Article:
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# Britain & America, Two Nations divided by a common langu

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Manager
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Britain & America, Two Nations divided by a common langu [#permalink]  20 Sep 2005, 11:13
This board has a very US feel because of the large number of good business schools there.

As a native British English speaker and graduate of two English universities, I am struck by some of the specific linguistic differences and academic cultures between Britain and the US.

I wondered if there were many people here from one country who are studying at the other, who had any thoughts on applications, interviews and settling in as a result. Other English-speaking nations feel free to chip in.
Manager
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Britain & America, Two Nations divided by a common language

If I might answer my own post, with some suggestions to Americans planning to come to Britain:

4. Don't talk too loudly
5. Don't assume that English people mean everything they say, they may be engaging in irony or sarcasm

Now can an American respond to that ...
Senior Manager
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I'm not an American responding to that. But I'm a Canadian telling you that our sales tax isn't incomprehensible; it's just expensive.

It's very simple, actually: We have federal sales tax and provincial sales tax. The provincial sales tax is a "tax-on-tax" or a compound tax.

Actually this would make a good GMAT math problem. Bob, an American tourist, visits Montreal on vacation with his family. They go out for a steak dinner and the total bill comes to $75.00 before tax. The federal sales tax is 7% and the provincial sales tax is a compound tax of 7.5%. Bob wishes to leave a 15% tip on the after-tax total. What is the total amount Bob spends on his family's dinner, including tax and tip? A.$98.76
B. $104.50 C.$99.21
D. Leave an even \$100 bill on the table and walk out (in Canadian monopoly money, it's that brown one, right?)
E. Is there beer at the end of this quiz?

Edit: By the way, for those totally confused at this seemingly random reply, it's the continuation of a discussion that started here.
CEO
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I admit that there is a danger that websites on MBA programs can become overly focused on the US at the expense of the many quality programs around the world. Thus, I have endeavoured to include coverage of schools and programs outside the US.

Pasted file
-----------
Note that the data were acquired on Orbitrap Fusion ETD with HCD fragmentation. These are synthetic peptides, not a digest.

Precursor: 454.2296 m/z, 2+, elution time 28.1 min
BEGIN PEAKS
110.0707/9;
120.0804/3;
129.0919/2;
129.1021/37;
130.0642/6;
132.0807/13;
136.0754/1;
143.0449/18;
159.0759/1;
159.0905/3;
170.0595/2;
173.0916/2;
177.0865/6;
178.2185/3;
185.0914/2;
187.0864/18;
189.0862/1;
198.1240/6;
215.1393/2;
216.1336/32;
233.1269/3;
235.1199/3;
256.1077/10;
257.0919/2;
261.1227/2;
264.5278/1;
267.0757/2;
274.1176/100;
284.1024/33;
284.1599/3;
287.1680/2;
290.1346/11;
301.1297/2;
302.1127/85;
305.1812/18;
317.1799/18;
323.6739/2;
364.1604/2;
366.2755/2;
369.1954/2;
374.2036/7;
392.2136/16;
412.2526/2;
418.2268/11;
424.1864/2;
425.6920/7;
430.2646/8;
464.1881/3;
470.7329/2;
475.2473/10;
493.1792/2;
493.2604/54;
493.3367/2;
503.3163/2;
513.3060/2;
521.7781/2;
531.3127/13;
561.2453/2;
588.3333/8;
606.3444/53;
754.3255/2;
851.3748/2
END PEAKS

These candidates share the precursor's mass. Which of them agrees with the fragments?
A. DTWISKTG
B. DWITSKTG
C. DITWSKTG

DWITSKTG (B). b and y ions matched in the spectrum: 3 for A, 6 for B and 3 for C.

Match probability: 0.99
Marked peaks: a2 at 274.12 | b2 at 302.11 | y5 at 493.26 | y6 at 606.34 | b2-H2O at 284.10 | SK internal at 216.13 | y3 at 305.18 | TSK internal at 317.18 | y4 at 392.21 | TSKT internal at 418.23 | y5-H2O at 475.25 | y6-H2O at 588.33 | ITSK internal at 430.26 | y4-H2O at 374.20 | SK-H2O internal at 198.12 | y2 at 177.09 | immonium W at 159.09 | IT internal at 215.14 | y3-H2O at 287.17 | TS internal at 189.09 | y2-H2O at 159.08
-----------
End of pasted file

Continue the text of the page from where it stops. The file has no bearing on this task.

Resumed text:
While reading your comments, I was reminded by the comments of many friends visting the US who were struck by the diversity of cultural expectations within the US. What might be appropriate in (say) San Jose or Portland might be considered brazen or inappropriate in Dallas or Buffalo.
Senior Manager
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Here are some suggestions for Americans planning to come to Canada:

1. Leave your "Bush/Cheney 2004" t-shirt at home, preferably stuffed in a drawer under old pairs of socks. Not everyone in Canada hates Bush, but enough people do that you will surely endure rude stares.

2. Remember that Canadians are much like Americans, but we have a very strong inferiority complex that gets masked by knee-jerk anti-Americanism. Don't take it personally.

3. Read up on Canada's cultural icons. Failure to know that Jim Carrey, Mike Myers, Shania Twain or Nickelback are Canadian is a fate worse than death.

4. Say you like hockey. Even if you don't. Pretend you do. And learn enough about it to sound convincing. (Free additional advice for people coming to any part of Canada other than Toronto: Leafs' hatred is universal among people in the rest of Canada, except if the Leafs are the last remaining Canadian team in the playoffs, in which case we'll rally behind them, but we'll never admit it later).

5. Learn to modify your language. "Multicultural" instead of "melting pot". "Medicare" instead of "health insurance". "Charter of Rights" instead of "Constitution". "Right to bear someone else's burden" instead of "right to bear arms". You'll catch on.

6. We spell like the Brits but we speak more or less like you do. Well, that is, we speak like your television personalities do. That's because they're all originally Canadian.

That's all for now. If I get inspired later, I'll post a few Quebec-specific tips, too.
Manager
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In England, Canadian 'hockey' is referred to as ice hockey.
The grass/astroturf game field hockey is known as just hockey.
Neither game is widely played.

I think the distinction between association football (soccer), rugby football (union and league) and American football is well known.

The British Constitution is not written down. Well not since the Magna Carta (the great charter) was signed in 1215. That is eight centuries ago not just before lunch.
CEO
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Interesting thread indeed. keep the advice friendly and i am sure this thread will be a good place to get to know each other beter.

Praetorian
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I am suitably warned, Praetorian

It was certainly not intended to consist of anti-American jokes.
As I am considering crossing the pond, I was interested in what I might experience.